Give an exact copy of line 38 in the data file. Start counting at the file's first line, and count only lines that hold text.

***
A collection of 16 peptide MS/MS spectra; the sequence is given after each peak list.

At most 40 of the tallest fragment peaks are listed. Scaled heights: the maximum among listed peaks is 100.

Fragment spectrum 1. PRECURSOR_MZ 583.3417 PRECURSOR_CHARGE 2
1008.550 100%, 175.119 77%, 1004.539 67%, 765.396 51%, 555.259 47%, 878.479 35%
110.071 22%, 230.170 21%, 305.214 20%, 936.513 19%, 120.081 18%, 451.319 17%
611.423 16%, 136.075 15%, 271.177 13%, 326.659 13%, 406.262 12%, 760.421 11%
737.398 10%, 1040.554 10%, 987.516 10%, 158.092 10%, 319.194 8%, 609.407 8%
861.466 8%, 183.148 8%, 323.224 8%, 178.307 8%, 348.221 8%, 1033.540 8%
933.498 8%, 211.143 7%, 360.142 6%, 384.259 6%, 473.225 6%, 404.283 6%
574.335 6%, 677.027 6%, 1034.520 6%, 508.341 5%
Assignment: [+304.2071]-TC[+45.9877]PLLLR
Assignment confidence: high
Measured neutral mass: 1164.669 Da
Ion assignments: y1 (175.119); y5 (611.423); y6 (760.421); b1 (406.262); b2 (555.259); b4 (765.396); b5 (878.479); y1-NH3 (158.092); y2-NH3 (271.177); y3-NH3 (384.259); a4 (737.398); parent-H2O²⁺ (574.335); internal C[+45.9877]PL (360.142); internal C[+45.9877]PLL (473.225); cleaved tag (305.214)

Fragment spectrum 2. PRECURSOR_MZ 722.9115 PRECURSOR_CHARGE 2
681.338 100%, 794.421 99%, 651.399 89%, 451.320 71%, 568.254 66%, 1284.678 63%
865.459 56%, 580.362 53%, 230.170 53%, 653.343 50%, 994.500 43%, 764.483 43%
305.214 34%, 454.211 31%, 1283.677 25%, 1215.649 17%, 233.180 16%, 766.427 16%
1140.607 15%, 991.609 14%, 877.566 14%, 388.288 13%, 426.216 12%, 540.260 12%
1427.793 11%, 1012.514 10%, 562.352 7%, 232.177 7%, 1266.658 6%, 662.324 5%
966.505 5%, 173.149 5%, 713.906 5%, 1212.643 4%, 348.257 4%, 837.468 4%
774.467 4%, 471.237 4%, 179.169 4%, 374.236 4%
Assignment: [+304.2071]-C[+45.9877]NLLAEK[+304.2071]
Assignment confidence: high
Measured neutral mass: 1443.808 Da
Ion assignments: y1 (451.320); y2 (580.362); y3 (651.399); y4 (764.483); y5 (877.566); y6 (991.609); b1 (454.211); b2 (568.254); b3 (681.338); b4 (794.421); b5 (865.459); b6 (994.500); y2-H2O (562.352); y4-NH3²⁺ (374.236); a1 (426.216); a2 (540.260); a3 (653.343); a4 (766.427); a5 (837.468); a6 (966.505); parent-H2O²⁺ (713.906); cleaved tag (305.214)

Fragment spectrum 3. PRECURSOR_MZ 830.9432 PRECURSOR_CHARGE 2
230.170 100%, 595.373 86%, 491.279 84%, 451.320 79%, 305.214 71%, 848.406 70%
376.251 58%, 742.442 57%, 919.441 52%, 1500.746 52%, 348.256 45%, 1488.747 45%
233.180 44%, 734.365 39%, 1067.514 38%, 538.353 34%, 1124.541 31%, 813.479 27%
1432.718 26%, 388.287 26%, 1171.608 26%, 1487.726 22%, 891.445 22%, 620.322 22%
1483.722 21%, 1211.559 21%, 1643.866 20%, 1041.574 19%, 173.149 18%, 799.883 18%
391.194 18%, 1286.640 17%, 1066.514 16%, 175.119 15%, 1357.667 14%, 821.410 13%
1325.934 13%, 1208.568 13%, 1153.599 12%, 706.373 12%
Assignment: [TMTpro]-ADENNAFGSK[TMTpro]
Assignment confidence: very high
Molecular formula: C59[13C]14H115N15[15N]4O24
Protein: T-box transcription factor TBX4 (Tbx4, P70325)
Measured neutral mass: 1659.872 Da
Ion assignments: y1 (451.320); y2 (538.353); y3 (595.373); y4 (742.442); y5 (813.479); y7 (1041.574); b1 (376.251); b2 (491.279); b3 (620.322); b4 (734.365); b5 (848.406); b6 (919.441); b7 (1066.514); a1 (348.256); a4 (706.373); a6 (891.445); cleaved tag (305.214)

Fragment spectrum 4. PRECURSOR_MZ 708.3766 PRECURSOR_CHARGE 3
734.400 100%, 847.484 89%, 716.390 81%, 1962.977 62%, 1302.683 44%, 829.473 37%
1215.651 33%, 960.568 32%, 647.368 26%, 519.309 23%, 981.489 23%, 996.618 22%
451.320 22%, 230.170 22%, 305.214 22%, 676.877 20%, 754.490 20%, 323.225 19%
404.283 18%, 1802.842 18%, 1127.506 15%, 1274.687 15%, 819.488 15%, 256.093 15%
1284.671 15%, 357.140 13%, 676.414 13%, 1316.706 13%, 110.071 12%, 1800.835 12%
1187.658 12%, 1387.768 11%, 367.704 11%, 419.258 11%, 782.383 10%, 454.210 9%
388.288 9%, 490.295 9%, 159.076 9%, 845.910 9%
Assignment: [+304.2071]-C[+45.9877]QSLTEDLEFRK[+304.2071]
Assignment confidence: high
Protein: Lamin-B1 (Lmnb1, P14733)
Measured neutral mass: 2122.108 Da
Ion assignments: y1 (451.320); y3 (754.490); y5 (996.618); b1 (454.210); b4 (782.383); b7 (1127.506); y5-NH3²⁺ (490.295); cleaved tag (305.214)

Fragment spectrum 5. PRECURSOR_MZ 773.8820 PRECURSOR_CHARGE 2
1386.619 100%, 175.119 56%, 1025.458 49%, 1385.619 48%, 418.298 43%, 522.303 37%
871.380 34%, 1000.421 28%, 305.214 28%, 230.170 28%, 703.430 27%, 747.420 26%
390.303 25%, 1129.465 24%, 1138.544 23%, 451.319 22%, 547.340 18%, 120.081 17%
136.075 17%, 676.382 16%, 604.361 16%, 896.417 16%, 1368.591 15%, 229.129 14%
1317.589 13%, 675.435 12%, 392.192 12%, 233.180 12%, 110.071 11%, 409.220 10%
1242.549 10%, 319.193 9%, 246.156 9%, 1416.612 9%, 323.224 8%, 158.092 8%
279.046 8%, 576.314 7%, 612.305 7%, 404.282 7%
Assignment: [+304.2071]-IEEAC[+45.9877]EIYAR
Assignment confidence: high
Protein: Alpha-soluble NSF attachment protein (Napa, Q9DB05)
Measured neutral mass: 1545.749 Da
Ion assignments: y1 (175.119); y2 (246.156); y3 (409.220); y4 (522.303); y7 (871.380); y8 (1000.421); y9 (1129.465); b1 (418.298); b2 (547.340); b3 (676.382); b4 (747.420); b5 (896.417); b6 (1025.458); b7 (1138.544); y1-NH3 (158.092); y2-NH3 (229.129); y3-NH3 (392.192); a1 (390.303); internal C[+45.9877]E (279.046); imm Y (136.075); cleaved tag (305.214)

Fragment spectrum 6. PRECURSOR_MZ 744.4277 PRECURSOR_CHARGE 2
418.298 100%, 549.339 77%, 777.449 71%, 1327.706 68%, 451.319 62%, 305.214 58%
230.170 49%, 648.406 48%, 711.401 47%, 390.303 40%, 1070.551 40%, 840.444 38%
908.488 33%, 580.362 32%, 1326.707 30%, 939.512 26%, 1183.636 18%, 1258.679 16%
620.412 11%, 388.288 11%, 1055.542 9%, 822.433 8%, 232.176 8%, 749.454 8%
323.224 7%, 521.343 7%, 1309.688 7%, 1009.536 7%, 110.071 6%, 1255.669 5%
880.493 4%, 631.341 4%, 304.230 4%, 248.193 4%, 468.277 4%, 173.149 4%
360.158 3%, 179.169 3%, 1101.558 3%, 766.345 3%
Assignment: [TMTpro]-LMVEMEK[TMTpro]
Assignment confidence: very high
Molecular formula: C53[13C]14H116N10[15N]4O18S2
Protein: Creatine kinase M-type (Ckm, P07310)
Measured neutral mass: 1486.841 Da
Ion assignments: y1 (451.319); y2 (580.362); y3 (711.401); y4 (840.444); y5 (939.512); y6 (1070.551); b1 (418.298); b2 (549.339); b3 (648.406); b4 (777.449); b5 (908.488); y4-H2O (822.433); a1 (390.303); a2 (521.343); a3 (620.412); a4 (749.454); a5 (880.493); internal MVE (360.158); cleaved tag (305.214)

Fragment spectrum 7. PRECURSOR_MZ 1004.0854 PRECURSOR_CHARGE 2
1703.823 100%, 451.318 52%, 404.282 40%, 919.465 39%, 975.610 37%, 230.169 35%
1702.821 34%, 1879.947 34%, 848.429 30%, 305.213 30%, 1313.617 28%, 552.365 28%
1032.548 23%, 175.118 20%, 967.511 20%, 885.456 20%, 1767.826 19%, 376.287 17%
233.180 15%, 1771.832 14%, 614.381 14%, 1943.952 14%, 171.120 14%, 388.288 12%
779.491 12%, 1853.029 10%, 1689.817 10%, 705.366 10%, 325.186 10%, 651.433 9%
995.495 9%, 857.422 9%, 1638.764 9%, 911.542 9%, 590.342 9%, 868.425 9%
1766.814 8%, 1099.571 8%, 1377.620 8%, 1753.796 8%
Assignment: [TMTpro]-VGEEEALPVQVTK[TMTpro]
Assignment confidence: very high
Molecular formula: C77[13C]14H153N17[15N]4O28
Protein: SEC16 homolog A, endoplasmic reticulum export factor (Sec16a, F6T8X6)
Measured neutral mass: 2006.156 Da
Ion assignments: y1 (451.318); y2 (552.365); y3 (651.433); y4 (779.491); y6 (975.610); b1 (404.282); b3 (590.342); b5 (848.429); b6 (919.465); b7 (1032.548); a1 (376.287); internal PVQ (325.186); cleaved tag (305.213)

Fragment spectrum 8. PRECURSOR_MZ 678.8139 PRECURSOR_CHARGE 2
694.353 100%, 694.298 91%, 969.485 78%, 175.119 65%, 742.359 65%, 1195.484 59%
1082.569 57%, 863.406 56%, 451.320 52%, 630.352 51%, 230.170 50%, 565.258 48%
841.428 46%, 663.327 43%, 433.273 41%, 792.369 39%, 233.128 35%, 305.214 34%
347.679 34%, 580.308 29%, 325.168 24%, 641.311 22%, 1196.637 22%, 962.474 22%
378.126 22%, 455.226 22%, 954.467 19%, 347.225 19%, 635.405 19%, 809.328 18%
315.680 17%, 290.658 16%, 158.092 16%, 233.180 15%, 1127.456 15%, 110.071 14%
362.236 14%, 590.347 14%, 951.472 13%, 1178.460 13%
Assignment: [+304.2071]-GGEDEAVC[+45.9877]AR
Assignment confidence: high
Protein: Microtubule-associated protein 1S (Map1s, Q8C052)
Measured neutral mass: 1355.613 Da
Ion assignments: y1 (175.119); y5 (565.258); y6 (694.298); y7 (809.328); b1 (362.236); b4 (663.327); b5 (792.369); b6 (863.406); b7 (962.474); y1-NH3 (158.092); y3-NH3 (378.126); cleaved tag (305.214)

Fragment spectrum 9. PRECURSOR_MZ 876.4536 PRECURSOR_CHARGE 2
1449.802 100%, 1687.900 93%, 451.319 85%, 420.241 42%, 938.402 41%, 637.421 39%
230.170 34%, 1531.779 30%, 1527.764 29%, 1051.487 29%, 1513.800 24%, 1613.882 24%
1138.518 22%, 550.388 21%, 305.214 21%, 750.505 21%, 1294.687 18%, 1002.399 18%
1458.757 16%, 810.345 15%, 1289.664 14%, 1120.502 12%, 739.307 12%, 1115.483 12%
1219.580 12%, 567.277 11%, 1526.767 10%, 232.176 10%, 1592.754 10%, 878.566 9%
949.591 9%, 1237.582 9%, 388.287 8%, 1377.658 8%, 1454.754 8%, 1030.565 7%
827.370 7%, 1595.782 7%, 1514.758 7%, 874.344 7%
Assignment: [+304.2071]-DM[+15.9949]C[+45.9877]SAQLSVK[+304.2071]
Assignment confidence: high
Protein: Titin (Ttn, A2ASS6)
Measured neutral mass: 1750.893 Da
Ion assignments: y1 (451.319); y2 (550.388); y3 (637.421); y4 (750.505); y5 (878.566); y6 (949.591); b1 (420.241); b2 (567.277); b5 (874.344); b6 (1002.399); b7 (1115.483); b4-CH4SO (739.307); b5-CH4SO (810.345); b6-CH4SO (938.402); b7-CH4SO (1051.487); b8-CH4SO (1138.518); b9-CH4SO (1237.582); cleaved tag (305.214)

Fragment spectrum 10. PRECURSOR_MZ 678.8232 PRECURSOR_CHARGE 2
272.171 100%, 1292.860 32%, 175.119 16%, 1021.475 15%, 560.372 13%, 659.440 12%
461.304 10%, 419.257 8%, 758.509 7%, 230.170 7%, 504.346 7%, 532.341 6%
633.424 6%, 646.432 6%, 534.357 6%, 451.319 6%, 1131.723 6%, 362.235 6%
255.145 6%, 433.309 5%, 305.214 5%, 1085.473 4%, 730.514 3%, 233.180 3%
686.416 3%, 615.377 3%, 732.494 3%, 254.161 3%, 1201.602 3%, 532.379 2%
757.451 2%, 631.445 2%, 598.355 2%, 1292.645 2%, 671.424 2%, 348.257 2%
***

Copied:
Protein: T-box transcription factor TBX4 (Tbx4, P70325)